To describe the routine use of telemedicine-enabled neurologic care in an academic outpatient MS and neuroimmunology clinic and quantify its role in reducing patient burden.Methods
Between January 2017 and December 2017, we surveyed patients and MS neurologists after 50 consecutive routinely scheduled televideo visits and a convenience sample of 100 in-clinic visits. Summary statistics were calculated and comparisons performed.Results
Overall, 98% televideo participants found the technology easy to use, and only 17% believed that an in-person examination would have more effectively addressed their needs for the visit. MS neurologists reported achieving their clinical goals in 47/48 (98%) of televideo visits and an adequate physical examination with 2 exceptions (possible cauda equina syndrome and visual field loss). Three emergency department referrals were avoided due to televideo availability. Telemedicine reduced travel burden, including a mean (±SD) travel distance of 160 (±196) miles and avoiding overnight lodging and air travel. Telemedicine also reduced indirect costs, including time off work (65% of employed patients) and caregiver burden (30% avoided caregiver time off from work/obligations). Across 8 domains of provider interpersonal communication skills, telemedicine and in-clinic participants rated only 1 domain to be different (eye contact), and overall, 96% of in-clinic and 100% of telemedicine participants agreed/strongly agreed that their clinical goals had been met.Conclusions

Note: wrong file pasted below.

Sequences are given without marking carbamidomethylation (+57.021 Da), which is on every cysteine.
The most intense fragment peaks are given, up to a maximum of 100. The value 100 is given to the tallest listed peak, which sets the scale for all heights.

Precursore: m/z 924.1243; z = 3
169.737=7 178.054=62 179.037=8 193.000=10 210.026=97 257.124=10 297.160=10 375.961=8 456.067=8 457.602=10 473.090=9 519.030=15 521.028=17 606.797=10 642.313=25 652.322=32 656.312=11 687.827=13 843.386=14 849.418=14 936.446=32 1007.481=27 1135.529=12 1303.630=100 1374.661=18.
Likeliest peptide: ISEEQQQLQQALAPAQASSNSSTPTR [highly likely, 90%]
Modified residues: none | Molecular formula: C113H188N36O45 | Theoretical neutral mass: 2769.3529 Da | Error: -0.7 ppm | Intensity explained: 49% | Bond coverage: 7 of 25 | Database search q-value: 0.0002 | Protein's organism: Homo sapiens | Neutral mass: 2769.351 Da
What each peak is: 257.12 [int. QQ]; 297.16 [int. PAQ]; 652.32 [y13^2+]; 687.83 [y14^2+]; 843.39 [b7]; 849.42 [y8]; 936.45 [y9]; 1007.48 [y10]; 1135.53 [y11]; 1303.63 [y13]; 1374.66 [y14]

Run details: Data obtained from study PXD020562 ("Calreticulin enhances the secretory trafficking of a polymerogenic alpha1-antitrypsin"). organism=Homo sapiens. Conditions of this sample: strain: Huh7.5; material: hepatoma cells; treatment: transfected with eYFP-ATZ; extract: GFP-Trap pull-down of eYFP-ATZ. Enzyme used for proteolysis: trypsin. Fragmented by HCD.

When incorporated as part of the continuum of MS/neuroimmunology care, clinic to in-home telemedicine reduces travel and caregiver burden and enables efficient, convenient, and effective follow-up.